We use our brand channels and internal influencers - our employee brand advocates - to share thought leadership content from our influencers and they amplify our content in return.  The net result is that our audience gets the content that is most relevant to them from brands and influencers that they trust.
     
  5. What skills have you found to be the most important when it comes to digital marketing?

    The biggest traits that I look for in marketing candidates is a natural curiosity and ability to perform in a fast paced team.   

    What we can do in digital today is so dramatically different from what was available to us even a year ago. With so much change, it requires dedication to stay on top of it all. Retargeting has dramatically changed the way we interact with customers. Social today barely resembles social of two years ago. Customers no longer visit brand websites naturally - they are driven there through off domain properties or search.  They expect you to be where they live online, not to have to search you out.Two pointers for marketing candidates: 1) Your resume is your social presence.  I prioritize candidates based on Twitter and LinkedIn engagement (not reach).  2) You can demonstrate your curiosity by staying in tune with the industry. I ask every candidate about their favorite marketing publications and the most impactful marketing trend.
  6. You have a long list of credentials. You’ve worked as the Manager of Demand Generation for the Software and Product Innovation program at IBM and now you're the Program Director of Social Business Marketing at the company. How did you get your experience and what advice do you have for young professionals who want to excel in the marketing field?

    My first recommendation is to start with a plan.  I began my career at a small software company. I wanted to move to a larger company with a more diverse growth opportunities, so I went to UNC- Chapel Hill and the Kenan-Flagler Business School for my MBA. Once I joined IBM, I picked a target executive role and made a list of all of the skills that I need to get that role.  I've spent the last eight years cycling through roles that check off those skills. My roles at IBM have taught be about business partners, marketing consulting, branding, content creation, demand generation, pipeline analysis, global marketing execution, and digital execution through paid, owned, and earned marketing.  In each role, I've had an open dialog with my executive leadership about what I would like to accomplish during my time in the role and what I see as the next step.  Knowing where I want to go makes it easy for them to identify the right roles when they come available.  My favorite thing about being in the Social Business Category team is that Maria Winans (@MariaWinans) give us full freedom to innovate and try new approaches. Follow #NewWayToWork to see how we combine thought leadership, influencer marketing, and social engagement with a product launch.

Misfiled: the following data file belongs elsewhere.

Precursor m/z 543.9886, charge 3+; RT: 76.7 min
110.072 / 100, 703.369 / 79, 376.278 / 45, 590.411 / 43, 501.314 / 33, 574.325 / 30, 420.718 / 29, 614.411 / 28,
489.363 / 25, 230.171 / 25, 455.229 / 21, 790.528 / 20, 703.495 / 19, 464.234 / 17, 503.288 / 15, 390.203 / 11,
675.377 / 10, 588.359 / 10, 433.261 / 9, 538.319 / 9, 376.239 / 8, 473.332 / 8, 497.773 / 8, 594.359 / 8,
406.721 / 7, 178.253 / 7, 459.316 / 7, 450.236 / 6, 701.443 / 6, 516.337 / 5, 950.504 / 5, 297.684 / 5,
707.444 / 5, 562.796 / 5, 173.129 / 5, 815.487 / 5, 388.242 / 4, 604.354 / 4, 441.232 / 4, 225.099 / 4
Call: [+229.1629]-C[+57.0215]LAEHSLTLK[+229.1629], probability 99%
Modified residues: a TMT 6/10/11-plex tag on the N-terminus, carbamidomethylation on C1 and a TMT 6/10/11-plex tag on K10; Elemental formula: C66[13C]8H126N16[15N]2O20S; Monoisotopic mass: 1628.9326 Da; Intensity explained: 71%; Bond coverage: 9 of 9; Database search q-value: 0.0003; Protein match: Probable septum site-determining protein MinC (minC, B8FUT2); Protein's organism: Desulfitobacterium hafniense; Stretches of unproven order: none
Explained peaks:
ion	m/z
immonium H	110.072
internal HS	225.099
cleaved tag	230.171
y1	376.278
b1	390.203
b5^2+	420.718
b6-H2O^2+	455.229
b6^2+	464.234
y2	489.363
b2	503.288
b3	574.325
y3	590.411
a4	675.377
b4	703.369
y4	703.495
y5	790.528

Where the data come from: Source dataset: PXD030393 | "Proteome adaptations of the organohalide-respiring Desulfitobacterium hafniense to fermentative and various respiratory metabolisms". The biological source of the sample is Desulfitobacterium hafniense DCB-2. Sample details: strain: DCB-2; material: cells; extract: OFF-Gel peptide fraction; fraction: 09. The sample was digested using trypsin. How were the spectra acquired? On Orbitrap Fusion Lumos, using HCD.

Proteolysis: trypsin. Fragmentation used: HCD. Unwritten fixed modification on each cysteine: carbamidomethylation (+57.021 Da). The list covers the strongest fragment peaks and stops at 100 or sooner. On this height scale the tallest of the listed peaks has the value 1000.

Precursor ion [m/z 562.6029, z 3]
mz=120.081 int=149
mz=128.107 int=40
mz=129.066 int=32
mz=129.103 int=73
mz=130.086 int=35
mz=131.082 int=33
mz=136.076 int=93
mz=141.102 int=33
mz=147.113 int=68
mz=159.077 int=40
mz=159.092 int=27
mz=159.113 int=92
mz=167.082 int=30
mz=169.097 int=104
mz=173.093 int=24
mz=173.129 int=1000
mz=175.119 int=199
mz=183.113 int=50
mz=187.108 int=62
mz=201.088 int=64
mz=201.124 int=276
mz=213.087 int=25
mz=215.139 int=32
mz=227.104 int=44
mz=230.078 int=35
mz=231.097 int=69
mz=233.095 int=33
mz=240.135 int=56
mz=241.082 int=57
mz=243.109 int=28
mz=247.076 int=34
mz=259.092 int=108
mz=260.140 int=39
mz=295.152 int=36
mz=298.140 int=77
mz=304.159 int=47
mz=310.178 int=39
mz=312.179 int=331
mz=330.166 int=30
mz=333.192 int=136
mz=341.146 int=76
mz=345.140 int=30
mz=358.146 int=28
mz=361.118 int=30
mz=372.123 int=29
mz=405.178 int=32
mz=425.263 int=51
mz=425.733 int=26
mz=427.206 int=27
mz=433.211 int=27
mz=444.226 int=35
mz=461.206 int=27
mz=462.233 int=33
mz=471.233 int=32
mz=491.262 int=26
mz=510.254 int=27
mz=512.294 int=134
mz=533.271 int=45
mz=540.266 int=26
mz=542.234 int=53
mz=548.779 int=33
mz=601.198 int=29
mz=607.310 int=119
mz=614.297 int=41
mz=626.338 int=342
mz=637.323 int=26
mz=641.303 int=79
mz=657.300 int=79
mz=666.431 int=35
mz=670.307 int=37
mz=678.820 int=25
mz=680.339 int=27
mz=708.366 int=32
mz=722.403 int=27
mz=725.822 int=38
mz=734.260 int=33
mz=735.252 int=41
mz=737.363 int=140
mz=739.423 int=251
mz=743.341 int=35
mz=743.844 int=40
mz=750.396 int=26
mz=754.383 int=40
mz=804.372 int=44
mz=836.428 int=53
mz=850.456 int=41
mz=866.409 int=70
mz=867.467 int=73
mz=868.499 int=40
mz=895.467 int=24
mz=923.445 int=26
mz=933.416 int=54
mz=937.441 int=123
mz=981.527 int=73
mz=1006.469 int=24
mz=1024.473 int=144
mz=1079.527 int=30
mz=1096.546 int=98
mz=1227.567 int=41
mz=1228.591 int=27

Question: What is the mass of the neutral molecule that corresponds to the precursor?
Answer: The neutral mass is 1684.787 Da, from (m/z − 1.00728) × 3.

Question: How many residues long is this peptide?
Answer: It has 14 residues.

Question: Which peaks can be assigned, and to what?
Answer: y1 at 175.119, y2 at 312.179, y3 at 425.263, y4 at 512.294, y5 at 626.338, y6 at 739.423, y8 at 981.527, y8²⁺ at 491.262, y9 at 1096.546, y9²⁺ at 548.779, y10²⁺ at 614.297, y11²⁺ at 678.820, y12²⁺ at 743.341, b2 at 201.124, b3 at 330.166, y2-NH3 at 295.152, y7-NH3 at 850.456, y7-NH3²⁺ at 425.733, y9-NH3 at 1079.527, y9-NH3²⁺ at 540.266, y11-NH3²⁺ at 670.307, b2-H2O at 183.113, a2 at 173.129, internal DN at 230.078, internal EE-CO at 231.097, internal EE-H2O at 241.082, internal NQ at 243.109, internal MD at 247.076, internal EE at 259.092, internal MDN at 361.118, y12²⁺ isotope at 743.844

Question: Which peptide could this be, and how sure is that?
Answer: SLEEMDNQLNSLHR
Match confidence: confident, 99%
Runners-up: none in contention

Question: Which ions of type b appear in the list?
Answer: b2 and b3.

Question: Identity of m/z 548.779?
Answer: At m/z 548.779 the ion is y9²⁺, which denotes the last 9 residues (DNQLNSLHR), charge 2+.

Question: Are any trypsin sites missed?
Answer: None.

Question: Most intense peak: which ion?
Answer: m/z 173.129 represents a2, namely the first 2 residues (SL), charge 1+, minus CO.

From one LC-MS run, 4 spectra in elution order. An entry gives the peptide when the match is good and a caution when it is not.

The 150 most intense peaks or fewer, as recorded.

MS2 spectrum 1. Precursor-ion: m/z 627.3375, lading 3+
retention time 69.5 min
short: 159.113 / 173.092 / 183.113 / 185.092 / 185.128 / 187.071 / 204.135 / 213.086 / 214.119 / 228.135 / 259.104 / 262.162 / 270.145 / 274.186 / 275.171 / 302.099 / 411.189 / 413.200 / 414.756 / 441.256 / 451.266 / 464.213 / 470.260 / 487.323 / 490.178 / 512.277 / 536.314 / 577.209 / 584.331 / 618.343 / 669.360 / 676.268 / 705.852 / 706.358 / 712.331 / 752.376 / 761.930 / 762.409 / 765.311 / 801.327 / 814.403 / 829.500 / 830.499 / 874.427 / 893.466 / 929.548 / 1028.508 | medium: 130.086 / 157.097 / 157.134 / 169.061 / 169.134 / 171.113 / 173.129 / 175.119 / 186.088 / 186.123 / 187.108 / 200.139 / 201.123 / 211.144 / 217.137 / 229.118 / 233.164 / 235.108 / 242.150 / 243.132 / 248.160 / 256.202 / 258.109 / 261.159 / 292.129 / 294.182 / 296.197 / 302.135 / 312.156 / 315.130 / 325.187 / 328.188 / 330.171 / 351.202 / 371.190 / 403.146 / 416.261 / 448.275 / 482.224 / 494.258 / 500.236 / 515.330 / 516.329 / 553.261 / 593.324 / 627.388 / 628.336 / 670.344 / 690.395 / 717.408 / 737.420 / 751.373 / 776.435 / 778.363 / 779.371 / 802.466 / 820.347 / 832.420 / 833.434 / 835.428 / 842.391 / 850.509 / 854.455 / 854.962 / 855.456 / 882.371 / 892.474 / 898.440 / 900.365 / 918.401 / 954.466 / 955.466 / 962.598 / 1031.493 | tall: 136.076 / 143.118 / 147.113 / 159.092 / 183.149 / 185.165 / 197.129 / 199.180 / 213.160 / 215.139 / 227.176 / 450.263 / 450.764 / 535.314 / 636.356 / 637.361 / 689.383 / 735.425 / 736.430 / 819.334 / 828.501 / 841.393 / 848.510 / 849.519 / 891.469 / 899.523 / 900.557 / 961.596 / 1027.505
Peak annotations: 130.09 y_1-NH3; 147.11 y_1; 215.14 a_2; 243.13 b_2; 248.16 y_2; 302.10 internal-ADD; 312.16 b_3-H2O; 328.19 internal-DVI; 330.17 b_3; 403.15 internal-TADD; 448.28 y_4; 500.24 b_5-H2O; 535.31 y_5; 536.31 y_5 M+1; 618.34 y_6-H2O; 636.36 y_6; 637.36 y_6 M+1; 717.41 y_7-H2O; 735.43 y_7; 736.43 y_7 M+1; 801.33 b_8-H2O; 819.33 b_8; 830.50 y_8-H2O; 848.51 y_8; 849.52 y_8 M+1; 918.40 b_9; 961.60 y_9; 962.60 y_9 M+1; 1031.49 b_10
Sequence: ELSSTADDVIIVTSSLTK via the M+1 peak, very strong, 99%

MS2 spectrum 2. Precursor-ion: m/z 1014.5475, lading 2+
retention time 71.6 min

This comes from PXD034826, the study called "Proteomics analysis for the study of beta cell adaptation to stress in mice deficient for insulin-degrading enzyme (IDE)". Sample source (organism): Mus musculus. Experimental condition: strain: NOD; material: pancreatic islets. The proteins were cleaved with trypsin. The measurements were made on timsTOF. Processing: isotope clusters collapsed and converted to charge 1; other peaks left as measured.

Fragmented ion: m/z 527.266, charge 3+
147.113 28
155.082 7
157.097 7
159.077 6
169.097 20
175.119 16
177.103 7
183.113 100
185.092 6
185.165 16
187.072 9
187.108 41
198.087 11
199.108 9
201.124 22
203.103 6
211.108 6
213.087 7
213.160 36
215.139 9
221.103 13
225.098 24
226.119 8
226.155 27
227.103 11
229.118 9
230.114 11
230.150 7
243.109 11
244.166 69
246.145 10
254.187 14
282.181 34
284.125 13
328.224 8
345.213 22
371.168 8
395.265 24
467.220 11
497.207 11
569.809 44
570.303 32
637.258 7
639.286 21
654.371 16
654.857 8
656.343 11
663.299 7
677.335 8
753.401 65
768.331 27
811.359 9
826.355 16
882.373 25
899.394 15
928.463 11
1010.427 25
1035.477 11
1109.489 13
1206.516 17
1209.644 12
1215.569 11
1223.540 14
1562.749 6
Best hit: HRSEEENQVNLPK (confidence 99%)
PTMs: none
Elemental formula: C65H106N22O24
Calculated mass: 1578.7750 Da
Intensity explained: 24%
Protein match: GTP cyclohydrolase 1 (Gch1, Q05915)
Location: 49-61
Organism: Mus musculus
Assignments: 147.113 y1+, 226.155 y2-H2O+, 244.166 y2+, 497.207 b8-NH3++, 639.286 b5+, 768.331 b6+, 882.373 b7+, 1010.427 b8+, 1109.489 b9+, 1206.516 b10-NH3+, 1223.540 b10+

Amber is Program Director of Social Business at IBM. In her role at IBM, she manages paid, owned, and earned marketing execution. She is passionate about personalized marketing and ensuring that audiences receive exactly the message that is most relevant to them.   Her Social Business category marketing team led the first successful brand level employee advocacy program at  IBM and recently launched an external influencer program aimed at amplifying user and thought leader generated content.  Prior to her current role, Amber led demand generation, business partner,  and country execution teams for IBM.   When not tweeting about Social Business, you'll find Amber in the kitchen mastering dishes from across the world and  training for half marathons and triathlons You can reach Amber on Twitter at @ambarmstrong.